MOSCOW. Some 300 demonstrators gathered outside the Russian Defense Ministry on Saturday to register their anger over a bullying incident in which a conscript was so badly injured that his legs and genitals had to be amputated.
Protesters including students and elderly Muscovites participated in the rally to display support for conscripts who are often subject to brutal abuse by their elders in the troubled Russian military. Some held posters or shouted slogans criticizing the military leadership and calling for the resignation of officials including Defense Minister Sergei Ivanov and President Vladimir Putin.
The demonstrators did not have the required permission for the protest, and several dozen police stood by. Some waded into the crowd in downtown Moscow and spoke with demonstrators, who dispersed peacefully after about two hours.
A few dozen people held a similar demonstration in the Ural Mountains city of Yekaterinburg, the capital of the home region of the victim, Andrei Sychev, Ekho Moskvy radio reported.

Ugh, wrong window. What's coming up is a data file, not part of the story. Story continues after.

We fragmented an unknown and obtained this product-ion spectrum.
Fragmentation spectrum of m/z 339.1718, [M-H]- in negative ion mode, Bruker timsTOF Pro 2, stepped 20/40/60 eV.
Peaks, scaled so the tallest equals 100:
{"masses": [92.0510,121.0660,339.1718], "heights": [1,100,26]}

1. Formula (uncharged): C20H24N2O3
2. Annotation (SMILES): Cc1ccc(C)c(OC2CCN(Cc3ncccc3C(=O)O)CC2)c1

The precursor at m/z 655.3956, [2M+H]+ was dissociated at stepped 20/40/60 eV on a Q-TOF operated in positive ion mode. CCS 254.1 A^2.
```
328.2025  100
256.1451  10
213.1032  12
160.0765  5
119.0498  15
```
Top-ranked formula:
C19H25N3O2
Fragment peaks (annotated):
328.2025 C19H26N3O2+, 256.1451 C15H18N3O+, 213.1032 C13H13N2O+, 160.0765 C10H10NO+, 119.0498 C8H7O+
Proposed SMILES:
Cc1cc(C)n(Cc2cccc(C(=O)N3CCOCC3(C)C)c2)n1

Prosecutors say Sychev, an 18-year-old private at the Chelyabinsk Tank Academy in the Ural Mountains region, was beaten and tortured on New Year's Eve, causing severe injuries and a gangrenous infection that led to the amputations. Several other soldiers were beaten in the same incident, but they sustained lighter injuries.
Ivanov, who was unaware of the incident until this week, ordered an investigation Friday into why military officials failed to report it immediately and said seven soldiers have been detained. He also fired the head of the tank academy, who was charged with abuse of office for allegedly concealing the crime.
Sychev was not hospitalized until several days after the beating, when he was already in critical condition.
Public anger has mounted over the incident and it has damaged the reputation of Ivanov, seen as a potential successor to Putin in 2008 elections.
"There have been worse times, but none more despicable," a homemade sign held by a woman at the Moscow rally said.
Rights groups accuse military officials of condoning vicious bullying as a means to maintain discipline.
All Russian men between the ages of 18 and 27 are required to serve at least two years in the armed forces, though many avoid the draft through exceptions or bribery, AP reported. V.A.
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